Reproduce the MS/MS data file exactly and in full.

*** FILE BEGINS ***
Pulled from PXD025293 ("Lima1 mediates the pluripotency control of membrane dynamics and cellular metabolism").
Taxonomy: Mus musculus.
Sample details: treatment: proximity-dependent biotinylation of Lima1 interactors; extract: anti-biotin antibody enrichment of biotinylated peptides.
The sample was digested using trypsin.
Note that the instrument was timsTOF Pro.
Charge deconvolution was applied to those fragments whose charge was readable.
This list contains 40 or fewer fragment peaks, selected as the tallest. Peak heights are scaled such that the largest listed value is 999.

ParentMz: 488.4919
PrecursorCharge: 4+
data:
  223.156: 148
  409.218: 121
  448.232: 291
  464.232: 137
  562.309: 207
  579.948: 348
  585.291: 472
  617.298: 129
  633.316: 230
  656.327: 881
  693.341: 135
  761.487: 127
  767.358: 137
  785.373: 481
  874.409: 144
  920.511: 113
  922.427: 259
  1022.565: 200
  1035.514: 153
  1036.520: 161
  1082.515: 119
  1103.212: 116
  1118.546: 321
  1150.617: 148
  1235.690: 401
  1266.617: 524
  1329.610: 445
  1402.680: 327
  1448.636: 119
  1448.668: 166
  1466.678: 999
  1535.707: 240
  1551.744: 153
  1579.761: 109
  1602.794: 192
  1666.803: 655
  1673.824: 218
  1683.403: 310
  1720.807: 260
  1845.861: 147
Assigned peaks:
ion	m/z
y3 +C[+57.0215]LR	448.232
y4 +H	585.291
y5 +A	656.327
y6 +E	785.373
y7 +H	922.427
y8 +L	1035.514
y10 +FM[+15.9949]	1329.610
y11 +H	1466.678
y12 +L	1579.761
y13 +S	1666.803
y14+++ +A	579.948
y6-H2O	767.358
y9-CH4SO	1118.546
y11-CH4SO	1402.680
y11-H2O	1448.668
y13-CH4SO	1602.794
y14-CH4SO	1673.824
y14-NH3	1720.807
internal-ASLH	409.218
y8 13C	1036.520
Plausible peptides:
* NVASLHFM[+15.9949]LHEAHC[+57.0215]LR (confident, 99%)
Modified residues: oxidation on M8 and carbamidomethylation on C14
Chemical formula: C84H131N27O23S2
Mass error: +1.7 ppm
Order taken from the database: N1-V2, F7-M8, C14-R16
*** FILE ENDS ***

Pulled from PXD025293 ("Lima1 mediates the pluripotency control of membrane dynamics and cellular metabolism").
Taxonomy: Mus musculus.
Sample details: treatment: proximity-dependent biotinylation of Lima1 interactors; extract: anti-biotin antibody enrichment of biotinylated peptides.
The sample was digested using trypsin.
Note that the instrument was timsTOF Pro.
Charge deconvolution was applied to those fragments whose charge was readable.
This list contains 40 or fewer fragment peaks, selected as the tallest. Peak heights are scaled such that the largest listed value is 999.

ParentMz: 488.4919
PrecursorCharge: 4+
data:
  223.156: 148
  409.218: 121
  448.232: 291
  464.232: 137
  562.309: 207
  579.948: 348
  585.291: 472
  617.298: 129
  633.316: 230
  656.327: 881
  693.341: 135
  761.487: 127
  767.358: 137
  785.373: 481
  874.409: 144
  920.511: 113
  922.427: 259
  1022.565: 200
  1035.514: 153
  1036.520: 161
  1082.515: 119
  1103.212: 116
  1118.546: 321
  1150.617: 148
  1235.690: 401
  1266.617: 524
  1329.610: 445
  1402.680: 327
  1448.636: 119
  1448.668: 166
  1466.678: 999
  1535.707: 240
  1551.744: 153
  1579.761: 109
  1602.794: 192
  1666.803: 655
  1673.824: 218
  1683.403: 310
  1720.807: 260
  1845.861: 147
Assigned peaks:
ion	m/z
y3 +C[+57.0215]LR	448.232
y4 +H	585.291
y5 +A	656.327
y6 +E	785.373
y7 +H	922.427
y8 +L	1035.514
y10 +FM[+15.9949]	1329.610
y11 +H	1466.678
y12 +L	1579.761
y13 +S	1666.803
y14+++ +A	579.948
y6-H2O	767.358
y9-CH4SO	1118.546
y11-CH4SO	1402.680
y11-H2O	1448.668
y13-CH4SO	1602.794
y14-CH4SO	1673.824
y14-NH3	1720.807
internal-ASLH	409.218
y8 13C	1036.520
Plausible peptides:
* NVASLHFM[+15.9949]LHEAHC[+57.0215]LR (confident, 99%)
Modified residues: oxidation on M8 and carbamidomethylation on C14
Chemical formula: C84H131N27O23S2
Mass error: +1.7 ppm
Order taken from the database: N1-V2, F7-M8, C14-R16